French population exposure to ionizing radiation from diagnostic medical procedures in 2007

Publié le 1 Juin 2012
Mis à jour le 05 Juillet 2019

The objective of this study was to update the 2002 data on medical exposure of the French population to ionizing radiation. It is based on 2007 data and only includes exposures from diagnostic procedures: conventional radiology, computed tomography, nuclear medicine, and diagnostic interventional radiology. Relevant data concerning the nature and frequencies of the examinations were obtained from two main sources: the national health insurance data for private practice and representative surveys in public hospitals for public practice. An "average" effective dose was assessed for each type of examination using principally dosimetric data collected to update the French diagnostic reference levels and professional guidance. The results showed that 74.6 million examinations were performed in 2007, leading to an average effective dose per inhabitant equal to 1.3 mSv per year. Conventional radiology and CT represented 63% and 10.1% of the examinations and 26.1% and 58.0% of the effective dose, respectively. The annual number of examinations per inhabitant was constant between 2002 and 2007 (about 1.2 examinations). However, the corresponding average effective dose per inhabitant increased by 57%, from 0.83 to 1.3 mSv per year. This increased dose was due mostly to a growing number of CT and nuclear medicine examinations. As recommended by the European Commission, studies should be conducted every 5 y to survey the evolution of medical exposure of the French population. Furthermore, specific studies should be conducted to evaluate whether this estimated increase in dose delivered for diagnostics is related to an increase in the medical benefit.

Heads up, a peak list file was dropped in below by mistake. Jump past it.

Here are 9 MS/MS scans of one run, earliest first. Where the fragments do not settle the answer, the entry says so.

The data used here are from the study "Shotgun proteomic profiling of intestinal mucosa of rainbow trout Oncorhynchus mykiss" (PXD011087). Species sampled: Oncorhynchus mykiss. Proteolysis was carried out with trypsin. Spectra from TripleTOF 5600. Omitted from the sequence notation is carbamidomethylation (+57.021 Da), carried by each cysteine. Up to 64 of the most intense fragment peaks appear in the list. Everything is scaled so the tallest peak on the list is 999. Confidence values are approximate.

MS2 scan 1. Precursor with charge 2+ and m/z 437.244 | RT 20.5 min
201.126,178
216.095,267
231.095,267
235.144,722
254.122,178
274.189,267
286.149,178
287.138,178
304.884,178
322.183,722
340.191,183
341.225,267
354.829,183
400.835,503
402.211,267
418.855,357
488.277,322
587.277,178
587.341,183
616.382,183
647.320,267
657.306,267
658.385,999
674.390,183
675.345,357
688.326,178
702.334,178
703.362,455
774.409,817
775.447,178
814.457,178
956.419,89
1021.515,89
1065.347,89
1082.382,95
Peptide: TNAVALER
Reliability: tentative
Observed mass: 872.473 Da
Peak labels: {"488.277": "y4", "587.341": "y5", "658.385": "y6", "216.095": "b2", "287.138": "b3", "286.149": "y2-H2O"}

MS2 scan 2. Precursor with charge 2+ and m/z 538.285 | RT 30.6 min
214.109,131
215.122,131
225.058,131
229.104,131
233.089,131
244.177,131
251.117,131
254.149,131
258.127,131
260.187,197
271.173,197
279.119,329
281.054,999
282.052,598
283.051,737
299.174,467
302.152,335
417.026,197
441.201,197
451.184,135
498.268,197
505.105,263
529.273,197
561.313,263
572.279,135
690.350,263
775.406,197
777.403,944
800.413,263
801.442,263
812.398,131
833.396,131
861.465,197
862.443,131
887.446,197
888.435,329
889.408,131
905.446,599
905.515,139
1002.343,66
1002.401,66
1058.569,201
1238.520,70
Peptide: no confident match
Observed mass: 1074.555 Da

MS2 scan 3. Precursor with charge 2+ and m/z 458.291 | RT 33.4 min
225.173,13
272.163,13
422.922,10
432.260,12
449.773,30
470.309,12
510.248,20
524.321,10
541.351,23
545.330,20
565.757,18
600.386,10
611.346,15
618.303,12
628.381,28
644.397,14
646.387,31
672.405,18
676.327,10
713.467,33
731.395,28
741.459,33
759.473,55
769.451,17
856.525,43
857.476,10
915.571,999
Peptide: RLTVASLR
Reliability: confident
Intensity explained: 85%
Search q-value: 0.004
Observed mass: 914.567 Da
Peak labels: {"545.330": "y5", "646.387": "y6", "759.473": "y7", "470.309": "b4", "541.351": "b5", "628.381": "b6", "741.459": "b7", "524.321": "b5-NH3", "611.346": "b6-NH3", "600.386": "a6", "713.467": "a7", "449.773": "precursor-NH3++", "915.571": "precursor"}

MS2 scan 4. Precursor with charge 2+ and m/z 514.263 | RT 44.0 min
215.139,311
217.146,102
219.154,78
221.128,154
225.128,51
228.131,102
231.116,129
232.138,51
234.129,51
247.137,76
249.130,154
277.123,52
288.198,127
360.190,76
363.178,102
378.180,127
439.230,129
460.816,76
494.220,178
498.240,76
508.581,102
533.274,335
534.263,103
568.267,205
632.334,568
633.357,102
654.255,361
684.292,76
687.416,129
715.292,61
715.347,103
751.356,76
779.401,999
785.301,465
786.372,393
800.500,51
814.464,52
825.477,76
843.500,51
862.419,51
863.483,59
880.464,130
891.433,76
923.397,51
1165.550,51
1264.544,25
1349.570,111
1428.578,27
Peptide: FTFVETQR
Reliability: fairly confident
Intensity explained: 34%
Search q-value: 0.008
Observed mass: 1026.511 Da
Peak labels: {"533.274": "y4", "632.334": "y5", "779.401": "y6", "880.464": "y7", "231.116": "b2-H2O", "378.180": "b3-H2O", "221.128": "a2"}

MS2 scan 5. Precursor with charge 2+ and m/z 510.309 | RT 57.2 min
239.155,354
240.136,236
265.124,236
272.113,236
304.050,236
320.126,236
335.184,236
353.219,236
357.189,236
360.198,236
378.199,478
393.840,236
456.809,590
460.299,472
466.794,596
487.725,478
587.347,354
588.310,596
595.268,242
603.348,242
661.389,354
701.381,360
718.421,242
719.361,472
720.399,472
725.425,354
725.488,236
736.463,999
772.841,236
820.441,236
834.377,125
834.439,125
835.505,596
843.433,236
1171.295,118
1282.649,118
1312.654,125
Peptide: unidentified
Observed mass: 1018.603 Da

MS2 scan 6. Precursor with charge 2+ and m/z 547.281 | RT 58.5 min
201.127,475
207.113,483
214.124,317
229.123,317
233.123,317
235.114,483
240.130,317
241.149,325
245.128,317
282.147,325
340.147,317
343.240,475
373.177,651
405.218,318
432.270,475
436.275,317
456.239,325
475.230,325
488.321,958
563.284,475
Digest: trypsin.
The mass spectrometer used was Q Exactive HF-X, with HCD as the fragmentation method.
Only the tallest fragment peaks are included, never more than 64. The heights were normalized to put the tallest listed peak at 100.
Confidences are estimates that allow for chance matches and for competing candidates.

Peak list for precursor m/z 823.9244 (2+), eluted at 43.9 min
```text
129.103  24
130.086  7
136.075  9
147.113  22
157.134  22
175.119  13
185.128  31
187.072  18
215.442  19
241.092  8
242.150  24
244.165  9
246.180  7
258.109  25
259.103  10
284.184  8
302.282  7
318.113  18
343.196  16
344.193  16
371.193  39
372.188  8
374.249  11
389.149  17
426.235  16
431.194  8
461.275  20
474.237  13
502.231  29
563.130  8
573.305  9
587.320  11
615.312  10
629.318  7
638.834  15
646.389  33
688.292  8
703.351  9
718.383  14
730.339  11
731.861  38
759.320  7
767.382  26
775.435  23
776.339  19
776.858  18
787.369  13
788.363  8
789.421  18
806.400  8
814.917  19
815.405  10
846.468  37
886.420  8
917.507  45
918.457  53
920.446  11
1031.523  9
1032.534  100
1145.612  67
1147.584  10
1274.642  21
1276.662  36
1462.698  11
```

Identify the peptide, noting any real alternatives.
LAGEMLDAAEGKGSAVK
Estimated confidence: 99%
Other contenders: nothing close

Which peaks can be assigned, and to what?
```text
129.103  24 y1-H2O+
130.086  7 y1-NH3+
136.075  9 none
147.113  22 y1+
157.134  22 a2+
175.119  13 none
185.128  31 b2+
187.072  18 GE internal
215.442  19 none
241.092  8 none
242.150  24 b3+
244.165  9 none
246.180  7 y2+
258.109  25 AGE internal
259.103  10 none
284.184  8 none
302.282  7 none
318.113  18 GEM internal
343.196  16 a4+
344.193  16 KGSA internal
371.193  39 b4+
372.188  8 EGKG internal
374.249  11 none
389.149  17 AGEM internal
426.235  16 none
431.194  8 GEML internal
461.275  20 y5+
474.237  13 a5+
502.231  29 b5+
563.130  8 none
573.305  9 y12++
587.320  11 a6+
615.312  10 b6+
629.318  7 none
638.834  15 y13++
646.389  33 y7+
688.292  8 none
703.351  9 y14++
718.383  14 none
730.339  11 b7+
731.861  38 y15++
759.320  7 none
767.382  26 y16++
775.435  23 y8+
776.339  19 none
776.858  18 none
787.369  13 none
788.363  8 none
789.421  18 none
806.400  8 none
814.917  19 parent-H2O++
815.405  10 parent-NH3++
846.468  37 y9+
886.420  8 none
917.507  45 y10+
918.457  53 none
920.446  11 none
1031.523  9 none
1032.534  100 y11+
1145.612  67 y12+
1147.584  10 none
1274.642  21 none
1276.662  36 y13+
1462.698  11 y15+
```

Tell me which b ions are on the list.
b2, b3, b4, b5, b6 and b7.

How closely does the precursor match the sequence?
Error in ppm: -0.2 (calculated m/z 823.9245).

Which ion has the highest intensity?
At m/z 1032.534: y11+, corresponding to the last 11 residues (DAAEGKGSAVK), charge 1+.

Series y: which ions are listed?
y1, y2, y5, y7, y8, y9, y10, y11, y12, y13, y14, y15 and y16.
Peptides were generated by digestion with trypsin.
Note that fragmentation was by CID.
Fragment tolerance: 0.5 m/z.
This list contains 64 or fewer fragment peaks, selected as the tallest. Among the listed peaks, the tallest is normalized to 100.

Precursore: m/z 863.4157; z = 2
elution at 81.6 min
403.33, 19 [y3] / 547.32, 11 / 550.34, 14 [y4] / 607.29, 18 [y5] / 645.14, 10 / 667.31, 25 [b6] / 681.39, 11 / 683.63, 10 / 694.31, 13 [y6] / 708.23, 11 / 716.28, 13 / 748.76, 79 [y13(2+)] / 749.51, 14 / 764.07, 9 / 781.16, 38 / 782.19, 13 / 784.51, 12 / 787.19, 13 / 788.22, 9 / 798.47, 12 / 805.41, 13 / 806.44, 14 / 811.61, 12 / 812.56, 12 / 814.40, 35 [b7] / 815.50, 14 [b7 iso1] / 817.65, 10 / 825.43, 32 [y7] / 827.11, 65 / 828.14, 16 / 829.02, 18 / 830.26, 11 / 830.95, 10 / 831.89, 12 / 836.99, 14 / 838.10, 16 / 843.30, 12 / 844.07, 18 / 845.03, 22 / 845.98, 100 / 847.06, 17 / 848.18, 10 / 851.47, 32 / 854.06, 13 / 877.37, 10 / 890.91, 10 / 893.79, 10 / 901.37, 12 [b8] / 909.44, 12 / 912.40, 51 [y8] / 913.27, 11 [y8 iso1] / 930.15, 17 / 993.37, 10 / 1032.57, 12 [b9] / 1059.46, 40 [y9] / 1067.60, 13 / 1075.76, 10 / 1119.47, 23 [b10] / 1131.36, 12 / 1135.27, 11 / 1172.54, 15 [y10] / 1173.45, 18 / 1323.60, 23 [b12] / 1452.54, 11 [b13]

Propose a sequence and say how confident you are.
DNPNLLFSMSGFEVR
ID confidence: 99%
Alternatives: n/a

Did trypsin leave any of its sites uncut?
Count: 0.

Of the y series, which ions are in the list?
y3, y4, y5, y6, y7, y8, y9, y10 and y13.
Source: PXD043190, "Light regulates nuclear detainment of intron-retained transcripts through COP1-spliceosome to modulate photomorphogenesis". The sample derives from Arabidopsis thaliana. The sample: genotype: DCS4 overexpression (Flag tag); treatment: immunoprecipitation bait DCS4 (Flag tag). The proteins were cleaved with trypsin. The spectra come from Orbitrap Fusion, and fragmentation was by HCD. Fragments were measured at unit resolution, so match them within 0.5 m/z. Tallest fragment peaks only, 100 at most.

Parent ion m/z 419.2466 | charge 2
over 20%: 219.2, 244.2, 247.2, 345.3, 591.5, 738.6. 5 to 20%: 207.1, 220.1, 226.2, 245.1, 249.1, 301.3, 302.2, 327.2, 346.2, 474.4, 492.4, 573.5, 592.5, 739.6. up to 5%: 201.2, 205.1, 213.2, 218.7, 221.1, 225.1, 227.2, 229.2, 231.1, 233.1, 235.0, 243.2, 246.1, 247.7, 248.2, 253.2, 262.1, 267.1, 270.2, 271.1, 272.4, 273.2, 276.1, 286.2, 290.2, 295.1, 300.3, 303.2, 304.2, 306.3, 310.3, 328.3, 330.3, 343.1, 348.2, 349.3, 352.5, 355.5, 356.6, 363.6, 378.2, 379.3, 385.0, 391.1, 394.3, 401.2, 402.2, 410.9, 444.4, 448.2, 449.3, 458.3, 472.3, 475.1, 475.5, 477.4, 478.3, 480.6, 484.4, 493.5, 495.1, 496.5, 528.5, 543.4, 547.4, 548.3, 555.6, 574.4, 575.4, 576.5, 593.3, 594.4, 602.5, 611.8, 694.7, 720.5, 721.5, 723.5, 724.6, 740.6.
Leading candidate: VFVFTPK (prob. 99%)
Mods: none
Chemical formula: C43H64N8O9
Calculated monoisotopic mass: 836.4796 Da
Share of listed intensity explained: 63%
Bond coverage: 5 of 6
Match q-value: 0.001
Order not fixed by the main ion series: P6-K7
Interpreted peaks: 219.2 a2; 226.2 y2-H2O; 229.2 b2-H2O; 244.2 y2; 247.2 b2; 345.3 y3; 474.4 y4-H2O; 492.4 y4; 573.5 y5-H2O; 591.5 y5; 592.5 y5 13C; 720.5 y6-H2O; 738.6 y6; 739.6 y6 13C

Auteur : Etard C, Sinno Tellier S, Empereur Bissonnet P, Aubert B
Health physics, 2012, vol. 102, n°. 6, p. 670-9